Here’s today’s AdExchanger.com news round-up… Want it by email? Sign up here.
The O&O Studio
MGM has held talks with Apple and Netflix to gauge their interest in a sale, CNBC reports. Rumors of an MGM deal have swirled for years, but there’s more urgency now as media tech giants (AT&T, Apple, Amazon, Netflix, etc.) fuel up on exclusive content. MGM is in a category of companies, including Lions Gate and AMC, that are in no man’s land in the new media landscape: They’re among the largest content libraries available, but they don’t have enough scale to move the needle. MGM’s library includes the James Bond catalog and TV shows “Stargate” and “Mystery Science Theater 3000,” among others – not exactly HBO. And it needs a serious backer. MGM, AMC and Lions Gate are each valued at between $5 billion and $10 billion – too big for an easy acquisition or to avoid regulatory scrutiny. MGM’s value likely tops $10 billion, according to CNBC. A deal in that range would be a coup considering it was bought out of bankruptcy by private equity in 2010. MGM selling in the 11-digit range would put even more heat on the rest of the category to find a platform home. More.
A seemingly minor update this week by the Google AMP team (check out the blog post) kicked up some dust between engineers for Apple’s Safari WebKit, Brave and Google Chromium. The new AMP feature, called Signed Exchange, caches publisher first-party cookies so the functionality isn’t lost when Chrome introduces its SameSite change on Feb. 4. “My assessment has always been that sites should not load under a faux first party,” tweeted John Wilander, the WebKit engineer behind Apple’s Intelligent Tracking Prevention software. It’s worth checking out the full thread. These browser code-based issues are deep in the weeds, but they sometimes spill over onto Twitter and in blogs, perhaps in part because browser engineers tend to be philosophically open source, so they hash out disputes in public – more like GitHub than commercial product development.
FTC Coming For Influencers?
The Federal Trade Commission (FTC) recently cracked down on influencer disclosures, but to date it’s only brought action against an influencer once – opting mostly to go after the marketers who hire them. But that may change. In a fireside chat at AdExchanger’s Industry Preview conference Tuesday, Andrew Smith, the FTC’s director of the bureau of consumer protection – speaking on his own behalf and not for the FTC – said that the agency has already released plenty of guidance for influencers about disclosure and issued many warnings, but it may be time to step up enforcement. “I do anticipate bringing action against them relatively soon,” Smith told AdExchanger senior editor Allison Schiff. If the FTC follows through, it’ll mark a shift in its view over who’s responsible for ensuring consumers know whether posts are sponsored. Traditionally, the FTC placed that burden on marketers, treating it as a “vendor management problem.”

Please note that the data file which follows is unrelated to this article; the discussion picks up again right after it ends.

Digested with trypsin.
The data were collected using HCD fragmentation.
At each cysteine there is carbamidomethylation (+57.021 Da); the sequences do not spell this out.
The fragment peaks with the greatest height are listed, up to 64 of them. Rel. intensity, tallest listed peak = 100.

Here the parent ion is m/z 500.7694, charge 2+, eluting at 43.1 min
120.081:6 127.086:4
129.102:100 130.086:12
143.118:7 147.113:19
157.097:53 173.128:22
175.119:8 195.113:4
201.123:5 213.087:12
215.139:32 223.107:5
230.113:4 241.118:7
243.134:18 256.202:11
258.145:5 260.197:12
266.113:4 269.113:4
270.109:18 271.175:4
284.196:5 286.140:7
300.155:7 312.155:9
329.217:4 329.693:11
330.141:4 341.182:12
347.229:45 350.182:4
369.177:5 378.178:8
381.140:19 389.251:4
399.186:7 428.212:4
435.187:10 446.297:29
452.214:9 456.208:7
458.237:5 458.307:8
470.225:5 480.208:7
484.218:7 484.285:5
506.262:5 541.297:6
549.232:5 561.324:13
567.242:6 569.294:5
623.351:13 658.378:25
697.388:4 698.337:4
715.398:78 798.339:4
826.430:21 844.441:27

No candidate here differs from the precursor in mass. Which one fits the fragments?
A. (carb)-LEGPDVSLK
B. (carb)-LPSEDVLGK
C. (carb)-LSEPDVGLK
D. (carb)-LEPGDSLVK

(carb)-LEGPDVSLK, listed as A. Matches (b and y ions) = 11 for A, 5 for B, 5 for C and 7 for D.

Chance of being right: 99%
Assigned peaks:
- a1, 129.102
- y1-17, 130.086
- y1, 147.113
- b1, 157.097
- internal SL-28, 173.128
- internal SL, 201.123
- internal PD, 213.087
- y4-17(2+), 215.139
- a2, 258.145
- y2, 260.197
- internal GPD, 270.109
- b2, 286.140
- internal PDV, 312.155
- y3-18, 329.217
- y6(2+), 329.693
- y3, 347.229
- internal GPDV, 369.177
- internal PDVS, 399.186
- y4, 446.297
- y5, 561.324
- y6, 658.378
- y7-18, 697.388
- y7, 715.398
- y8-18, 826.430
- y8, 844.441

But Wait, There’s More
- Fraudsters Used Grindr To Spoof Ads On Roku Apps And Devices – BuzzFeed
- Publishers Press Ad Tech To Protect Against Sequential Liability – Digiday
- Pinterest Intros AR Tech To Try On Makeup Before You Buy – blog
- Software Giant SAP Shows Signs That Revamp Is Bearing Fruit – WSJ
- Entertainment Education Company Encantos Raises $2M – release
- These Are The Fastest Growing Business Apps – Bloomberg
- Xandr’s Community Adds 4 Publishers – release
- The Facebook ‘Clear History’ Button Is Finally Here – Slate